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University of Nebraska Medical Center

Detrimental effects of COVID-19 in the brain and therapeutic options for long COVID: The role of Epstein–Barr virus and the gut–brain axis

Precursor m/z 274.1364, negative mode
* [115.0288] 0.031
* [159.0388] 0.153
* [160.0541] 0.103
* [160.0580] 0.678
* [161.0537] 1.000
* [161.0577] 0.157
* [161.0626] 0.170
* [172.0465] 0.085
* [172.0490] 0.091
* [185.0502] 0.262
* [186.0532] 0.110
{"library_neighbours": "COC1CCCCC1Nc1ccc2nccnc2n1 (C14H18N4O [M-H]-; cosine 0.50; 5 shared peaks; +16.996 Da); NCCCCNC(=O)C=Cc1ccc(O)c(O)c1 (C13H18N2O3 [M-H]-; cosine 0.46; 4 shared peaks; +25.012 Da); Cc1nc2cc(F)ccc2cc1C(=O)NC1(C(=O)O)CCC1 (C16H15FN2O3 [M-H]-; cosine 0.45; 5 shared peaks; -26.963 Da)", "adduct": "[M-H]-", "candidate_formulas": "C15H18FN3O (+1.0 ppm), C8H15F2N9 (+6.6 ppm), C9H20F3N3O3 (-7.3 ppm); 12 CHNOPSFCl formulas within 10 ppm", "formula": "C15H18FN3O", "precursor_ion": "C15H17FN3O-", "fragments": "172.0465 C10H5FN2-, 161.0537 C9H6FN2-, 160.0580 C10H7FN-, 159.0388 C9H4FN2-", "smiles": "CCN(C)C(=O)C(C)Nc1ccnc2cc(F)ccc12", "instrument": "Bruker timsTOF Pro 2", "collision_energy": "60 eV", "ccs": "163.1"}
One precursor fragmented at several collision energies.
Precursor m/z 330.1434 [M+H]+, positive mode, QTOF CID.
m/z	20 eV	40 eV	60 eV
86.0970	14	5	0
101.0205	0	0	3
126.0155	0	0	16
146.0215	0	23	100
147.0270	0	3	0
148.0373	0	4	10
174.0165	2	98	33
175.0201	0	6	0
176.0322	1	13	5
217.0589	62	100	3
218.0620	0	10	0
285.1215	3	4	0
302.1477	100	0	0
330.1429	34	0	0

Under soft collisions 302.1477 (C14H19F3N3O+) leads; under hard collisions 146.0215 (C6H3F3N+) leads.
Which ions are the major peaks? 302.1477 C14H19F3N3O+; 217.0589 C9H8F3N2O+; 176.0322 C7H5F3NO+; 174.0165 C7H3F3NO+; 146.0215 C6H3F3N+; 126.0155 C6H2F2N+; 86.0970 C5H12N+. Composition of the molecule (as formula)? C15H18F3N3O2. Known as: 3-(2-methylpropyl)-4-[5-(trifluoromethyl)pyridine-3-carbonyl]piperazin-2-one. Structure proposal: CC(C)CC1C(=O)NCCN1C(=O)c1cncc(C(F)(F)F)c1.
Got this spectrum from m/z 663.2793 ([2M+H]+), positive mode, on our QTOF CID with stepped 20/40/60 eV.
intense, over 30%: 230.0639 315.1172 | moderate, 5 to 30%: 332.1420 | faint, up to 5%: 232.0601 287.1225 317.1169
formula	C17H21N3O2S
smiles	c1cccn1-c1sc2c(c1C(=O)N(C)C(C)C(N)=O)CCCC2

Nature The coronavirus disease 2019 (COVID-19) pandemic caused by severe acute respiratory syndrome coronavirus 2 (SARS-CoV-2) infection has resulted in a serious public health burden worldwide. In addition to respiratory, heart, and gastrointestinal symptoms, patients infected with SARS-CoV-2 experience a number of persistent neurological and psychiatric symptoms, known as long COVID or “brain fog”. Studies of autopsy samples from patients who died from COVID-19 detected SARS-CoV-2 in the brain. Furthermore, increasing evidence shows that Epstein–Barr virus (EBV) reactivation after SARS-CoV-2 infection might play a role in long COVID symptoms. Moreover, alterations in the microbiome after SARS-CoV-2 infection might contribute to acute and long COVID symptoms. In this article, the author reviews the detrimental effects of COVID-19 on the brain, and the biological mechanisms (e.g., EBV reactivation, and changes in the gut, nasal, oral, or lung microbiomes) underlying long COVID. In addition, the author discusses potential therapeutic approaches based on the gut–brain axis, including plant-based diet, probiotics and prebiotics, fecal microbiota transplantation, and vagus nerve stimulation, and sigma-1 receptor agonist fluvoxamine. Coronavirus disease 2019 (COVID-19), caused by infection with severe acute respiratory syndrome coronavirus 2 (SARS-CoV-2), continues to threaten public health worldwide. COVID-19 patients frequently experience sequelae such as shortness of breath or dyspnea, and fatigue or exhaustion [1,2,3]. A number of neurological and psychiatric symptoms have also been linked to COVID-19, including anosmia (or loss of smell), ageusia (or loss of taste), cognitive impairment, depression, anxiety, and sleep disturbance [1,2,3]. Long-lasting symptoms following SARS-CoV-2 infection are known as long COVID or post-COVID conditions [4,5,6]. The World Health Organization reported that long COVID is defined as the symptoms that usually occur 3 months after infection of SARS-CoV-2, with symptoms lasting for at least 2 months [7]. Long COVID has impacts on multiple tissues, including respiratory and non-respiratory organs such as the heart, kidney, immune system, pancreas, gastrointestinal (GI) tract, and brain (Fig. 1) [368]. However, the precise biological mechanisms underlying long COVID remain elusive. At present, there are several hypothesized mechanisms, including immune dysregulation, dysbiosis of the gut microbiome, autoimmunity, clotting and endothelial abnormalities, and altered neurological signaling [3]. Unfortunately, current diagnostic and treatment options are insufficient.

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